FOXBORO -- There's little Bill Belichick loves more than a good special-teams discussion. One of those things, it would stand to reason, is good special teams play.
We heard him go head-over-heels for his team's punt-block returned for a touchdown last weekend, and then one day after the win he went positively gaga (for him) over the work of his rookie punter Jake Bailey.
Bailey had what was arguably his best game as a pro in Buffalo, hitting nine punts that averaged 48.1 yards, including a long of 61. Only two landed inside the 20 -- partly because the Patriots had so many drives stall out in their own territory -- but he was a field-position flipper all afternoon.
Currently the punter with the fourth-highest grade in the NFL, according to Pro Football Focus, Bailey is fourth in football with 10 punts that have been dropped inside the 20. His max hang time of 5.2 seconds is sixth in the league this year, per PFF.
"Jake's done a great job for us," Belichick told WEEI's Ordway, Merloni and Fauria show Monday. "He's hit the ball extremely well. His directional punting has been outstanding. He's really placed the ball on the sideline multiple times already this season to eliminate returns.
"He's done a good job. He's put the ball up for our gunners . . . With that kind of hang time it brings both gunners into play. If you don't put enough hang time on the ball, a lot of times the backside guy just can't get there. Jake's put the ball up there with great positioning and height and hang time. Really helped our coverage team out. He's done an outstanding job."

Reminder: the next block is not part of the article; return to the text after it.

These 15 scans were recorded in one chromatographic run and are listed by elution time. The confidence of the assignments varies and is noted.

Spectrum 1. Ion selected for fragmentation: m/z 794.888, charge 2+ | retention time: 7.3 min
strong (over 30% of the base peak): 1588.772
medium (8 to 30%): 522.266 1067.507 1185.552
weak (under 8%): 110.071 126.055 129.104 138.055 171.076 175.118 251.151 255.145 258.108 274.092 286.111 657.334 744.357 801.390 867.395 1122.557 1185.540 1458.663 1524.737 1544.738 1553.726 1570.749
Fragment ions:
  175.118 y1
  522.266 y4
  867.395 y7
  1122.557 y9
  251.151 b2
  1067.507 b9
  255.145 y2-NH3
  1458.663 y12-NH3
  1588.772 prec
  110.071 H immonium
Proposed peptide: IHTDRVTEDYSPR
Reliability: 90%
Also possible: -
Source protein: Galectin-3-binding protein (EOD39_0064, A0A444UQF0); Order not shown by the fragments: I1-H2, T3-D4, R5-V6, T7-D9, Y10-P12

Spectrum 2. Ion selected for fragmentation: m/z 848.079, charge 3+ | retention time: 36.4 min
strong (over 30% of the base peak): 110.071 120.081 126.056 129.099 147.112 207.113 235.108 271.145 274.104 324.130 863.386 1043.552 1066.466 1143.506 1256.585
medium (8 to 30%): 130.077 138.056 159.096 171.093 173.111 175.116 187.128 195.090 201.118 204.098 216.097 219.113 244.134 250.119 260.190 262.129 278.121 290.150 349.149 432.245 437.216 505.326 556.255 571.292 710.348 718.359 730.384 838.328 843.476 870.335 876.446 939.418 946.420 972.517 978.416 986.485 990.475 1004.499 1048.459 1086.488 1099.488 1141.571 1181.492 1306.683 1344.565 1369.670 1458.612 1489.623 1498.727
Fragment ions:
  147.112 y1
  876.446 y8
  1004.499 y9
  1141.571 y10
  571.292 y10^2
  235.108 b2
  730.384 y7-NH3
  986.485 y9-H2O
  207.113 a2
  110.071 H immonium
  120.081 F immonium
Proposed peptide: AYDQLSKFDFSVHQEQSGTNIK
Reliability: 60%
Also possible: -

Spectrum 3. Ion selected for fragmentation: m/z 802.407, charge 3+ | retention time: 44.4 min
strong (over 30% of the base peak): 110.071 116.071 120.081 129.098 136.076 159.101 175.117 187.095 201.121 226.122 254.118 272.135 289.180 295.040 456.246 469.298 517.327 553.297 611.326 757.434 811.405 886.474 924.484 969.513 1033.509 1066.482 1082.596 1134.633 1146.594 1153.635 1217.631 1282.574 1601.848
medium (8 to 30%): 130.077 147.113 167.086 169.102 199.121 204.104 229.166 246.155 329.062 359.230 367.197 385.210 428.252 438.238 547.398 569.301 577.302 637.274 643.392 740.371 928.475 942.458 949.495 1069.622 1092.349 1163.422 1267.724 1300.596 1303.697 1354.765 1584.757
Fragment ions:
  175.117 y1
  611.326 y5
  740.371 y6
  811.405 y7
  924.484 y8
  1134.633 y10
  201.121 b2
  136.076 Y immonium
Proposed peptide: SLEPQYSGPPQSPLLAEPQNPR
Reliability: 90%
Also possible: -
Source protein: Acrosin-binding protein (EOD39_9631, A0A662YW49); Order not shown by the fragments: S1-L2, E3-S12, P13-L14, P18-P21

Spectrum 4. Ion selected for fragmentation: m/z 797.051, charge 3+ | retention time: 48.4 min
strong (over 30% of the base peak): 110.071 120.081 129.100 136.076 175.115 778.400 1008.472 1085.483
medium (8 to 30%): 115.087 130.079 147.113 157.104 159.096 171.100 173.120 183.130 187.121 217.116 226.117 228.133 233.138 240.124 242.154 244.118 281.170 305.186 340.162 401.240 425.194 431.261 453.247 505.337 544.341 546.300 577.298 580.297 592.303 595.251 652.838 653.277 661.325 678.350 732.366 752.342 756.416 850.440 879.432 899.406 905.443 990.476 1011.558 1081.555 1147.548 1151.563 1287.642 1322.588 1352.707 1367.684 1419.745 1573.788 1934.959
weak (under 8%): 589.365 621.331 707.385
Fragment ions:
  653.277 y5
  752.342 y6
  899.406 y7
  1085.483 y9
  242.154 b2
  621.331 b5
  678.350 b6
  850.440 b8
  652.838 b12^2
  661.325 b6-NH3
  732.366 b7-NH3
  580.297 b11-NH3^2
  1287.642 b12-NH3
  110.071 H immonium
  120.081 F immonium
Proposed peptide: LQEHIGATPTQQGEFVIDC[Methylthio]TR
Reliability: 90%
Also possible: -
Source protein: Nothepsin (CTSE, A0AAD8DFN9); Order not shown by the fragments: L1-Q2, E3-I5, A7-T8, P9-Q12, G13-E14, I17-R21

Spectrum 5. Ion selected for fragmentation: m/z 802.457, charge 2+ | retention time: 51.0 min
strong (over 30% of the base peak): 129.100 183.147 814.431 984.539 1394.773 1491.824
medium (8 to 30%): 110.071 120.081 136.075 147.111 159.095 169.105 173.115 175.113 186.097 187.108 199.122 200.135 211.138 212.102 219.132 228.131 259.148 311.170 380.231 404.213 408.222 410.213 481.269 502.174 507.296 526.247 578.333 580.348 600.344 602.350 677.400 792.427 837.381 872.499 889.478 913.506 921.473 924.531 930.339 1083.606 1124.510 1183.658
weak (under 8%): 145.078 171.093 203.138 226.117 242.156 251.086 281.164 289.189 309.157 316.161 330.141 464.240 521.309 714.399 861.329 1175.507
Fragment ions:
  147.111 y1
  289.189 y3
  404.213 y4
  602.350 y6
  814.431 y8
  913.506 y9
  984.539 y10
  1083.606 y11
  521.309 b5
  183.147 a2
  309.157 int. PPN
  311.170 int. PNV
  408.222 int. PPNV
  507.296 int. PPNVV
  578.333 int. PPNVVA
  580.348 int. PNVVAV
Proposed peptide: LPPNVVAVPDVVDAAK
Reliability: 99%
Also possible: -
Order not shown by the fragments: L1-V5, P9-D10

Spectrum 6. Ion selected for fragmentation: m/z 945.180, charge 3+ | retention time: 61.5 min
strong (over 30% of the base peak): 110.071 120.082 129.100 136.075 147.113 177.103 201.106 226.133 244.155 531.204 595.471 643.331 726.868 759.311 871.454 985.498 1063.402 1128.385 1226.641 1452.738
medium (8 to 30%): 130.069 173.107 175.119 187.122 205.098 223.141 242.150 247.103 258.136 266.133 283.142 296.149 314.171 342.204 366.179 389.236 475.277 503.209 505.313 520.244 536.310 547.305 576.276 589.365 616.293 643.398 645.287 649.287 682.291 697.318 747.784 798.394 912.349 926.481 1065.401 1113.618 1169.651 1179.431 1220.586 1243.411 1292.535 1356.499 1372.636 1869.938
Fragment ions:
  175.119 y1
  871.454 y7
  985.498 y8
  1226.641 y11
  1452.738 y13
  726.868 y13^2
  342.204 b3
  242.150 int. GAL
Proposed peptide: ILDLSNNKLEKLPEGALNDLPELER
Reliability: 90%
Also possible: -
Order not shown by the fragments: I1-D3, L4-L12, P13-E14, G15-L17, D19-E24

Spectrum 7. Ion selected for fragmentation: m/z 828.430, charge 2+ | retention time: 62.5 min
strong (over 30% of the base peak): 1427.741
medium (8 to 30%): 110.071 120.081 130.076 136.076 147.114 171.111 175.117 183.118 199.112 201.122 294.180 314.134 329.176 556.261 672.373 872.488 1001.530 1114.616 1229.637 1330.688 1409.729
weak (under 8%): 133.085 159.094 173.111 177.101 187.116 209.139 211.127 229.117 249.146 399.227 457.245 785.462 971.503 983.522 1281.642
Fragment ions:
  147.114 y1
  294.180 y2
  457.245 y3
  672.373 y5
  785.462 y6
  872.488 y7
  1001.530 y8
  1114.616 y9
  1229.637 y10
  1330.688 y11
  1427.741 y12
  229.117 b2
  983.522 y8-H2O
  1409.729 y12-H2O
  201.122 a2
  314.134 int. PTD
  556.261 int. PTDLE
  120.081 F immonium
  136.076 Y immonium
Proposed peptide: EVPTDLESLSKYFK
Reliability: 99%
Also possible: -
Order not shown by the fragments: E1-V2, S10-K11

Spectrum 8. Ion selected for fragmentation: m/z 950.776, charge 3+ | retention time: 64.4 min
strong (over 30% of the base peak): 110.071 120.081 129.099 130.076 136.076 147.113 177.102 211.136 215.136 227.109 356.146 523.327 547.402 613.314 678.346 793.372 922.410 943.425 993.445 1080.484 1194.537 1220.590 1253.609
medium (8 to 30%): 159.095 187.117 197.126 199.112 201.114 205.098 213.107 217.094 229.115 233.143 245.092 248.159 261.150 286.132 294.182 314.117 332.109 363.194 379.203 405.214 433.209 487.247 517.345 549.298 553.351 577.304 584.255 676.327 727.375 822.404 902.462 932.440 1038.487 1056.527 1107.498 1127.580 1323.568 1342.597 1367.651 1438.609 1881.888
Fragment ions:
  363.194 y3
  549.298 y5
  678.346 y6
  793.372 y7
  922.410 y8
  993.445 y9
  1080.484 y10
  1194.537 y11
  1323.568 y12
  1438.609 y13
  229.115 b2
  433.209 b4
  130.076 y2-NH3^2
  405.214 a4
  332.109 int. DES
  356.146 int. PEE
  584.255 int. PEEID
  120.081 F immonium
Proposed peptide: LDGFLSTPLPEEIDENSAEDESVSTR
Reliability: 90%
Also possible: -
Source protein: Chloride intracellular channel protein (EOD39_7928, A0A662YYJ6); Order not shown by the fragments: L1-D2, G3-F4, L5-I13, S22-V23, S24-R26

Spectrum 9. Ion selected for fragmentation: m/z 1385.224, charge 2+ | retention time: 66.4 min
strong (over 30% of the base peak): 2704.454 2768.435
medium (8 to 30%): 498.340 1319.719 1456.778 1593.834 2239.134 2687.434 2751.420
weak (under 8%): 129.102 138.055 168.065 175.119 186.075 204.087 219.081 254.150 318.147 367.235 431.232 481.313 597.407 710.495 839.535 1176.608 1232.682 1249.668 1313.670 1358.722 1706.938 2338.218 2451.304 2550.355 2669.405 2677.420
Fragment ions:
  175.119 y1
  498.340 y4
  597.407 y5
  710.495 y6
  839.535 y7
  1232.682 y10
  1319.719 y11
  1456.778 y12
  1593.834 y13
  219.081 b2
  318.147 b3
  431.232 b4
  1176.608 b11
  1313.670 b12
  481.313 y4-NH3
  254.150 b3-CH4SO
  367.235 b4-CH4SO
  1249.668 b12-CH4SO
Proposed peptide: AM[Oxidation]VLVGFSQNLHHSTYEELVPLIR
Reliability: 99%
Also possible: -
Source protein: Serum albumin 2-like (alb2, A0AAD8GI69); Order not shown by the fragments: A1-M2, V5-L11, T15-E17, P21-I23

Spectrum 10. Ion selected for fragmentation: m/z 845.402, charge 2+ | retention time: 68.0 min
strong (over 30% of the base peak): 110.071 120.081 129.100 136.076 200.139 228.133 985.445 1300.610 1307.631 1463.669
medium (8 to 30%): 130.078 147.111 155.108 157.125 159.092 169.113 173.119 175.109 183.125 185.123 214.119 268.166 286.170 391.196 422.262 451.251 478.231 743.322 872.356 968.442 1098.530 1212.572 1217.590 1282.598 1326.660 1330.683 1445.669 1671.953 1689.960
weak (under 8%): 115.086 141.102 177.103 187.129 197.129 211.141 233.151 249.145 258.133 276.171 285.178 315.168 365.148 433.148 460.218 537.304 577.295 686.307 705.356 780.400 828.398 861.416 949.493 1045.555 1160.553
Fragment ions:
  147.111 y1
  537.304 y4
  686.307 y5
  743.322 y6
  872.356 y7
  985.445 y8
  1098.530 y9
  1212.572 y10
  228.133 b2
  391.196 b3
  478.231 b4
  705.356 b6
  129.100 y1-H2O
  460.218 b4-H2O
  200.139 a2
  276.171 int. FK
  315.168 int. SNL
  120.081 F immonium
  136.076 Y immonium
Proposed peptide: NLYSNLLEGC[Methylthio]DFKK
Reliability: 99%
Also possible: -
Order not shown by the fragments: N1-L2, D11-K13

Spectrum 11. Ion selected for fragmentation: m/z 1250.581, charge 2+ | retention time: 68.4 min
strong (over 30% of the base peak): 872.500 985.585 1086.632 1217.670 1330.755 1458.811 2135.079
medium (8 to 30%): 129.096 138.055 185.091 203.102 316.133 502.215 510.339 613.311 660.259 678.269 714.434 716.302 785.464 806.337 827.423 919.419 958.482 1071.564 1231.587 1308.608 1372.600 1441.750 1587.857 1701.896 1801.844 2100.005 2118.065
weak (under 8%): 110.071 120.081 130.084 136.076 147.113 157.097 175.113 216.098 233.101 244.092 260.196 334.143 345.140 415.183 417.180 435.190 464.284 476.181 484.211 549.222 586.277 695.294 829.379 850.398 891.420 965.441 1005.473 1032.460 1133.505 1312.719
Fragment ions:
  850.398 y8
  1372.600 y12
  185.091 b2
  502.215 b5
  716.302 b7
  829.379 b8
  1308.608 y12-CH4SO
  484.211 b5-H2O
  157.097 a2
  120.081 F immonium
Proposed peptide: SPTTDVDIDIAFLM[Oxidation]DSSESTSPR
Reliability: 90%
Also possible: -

It's not often you hear Belichick use the words "great," "extremely well" and "outstanding" in one answer in describing one of his own rookies. Usually that kind of praise from Belichick is reserved for opponents. And if it is one of his own players he’s talking about it’s someone like Tom Brady, Devin McCourty, Patrick Chung, Matthew Slater or another veteran who’s been around and has a much longer resume.
Belichick went on to explain that he and his staff weren't entirely sure Bailey would be able to do what he's done, even when they took him in the fifth round out of Stanford last spring. They knew he could kick it a long way, but the directional-punting aspect of the job -- something that Bailey's predecessor Ryan Allen did well -- was an unknown.
"I wouldn't say that's something he did a lot of in college," Belichick said. "We've done more as he's gotten better at it and he's performed well doing it . . .
"You play to [a] player's strengths. I'd say he's shown that this is one of his strengths. I'm not sure that we knew exactly how good he was or wasn't just because he hadn't done a lot of it. But we knew he had a good leg. We knew he put good height on the ball. But his directional punting has been really good. We've seen that over the course of spring, training camp and now into the regular season. Think we're all gaining confidence in him."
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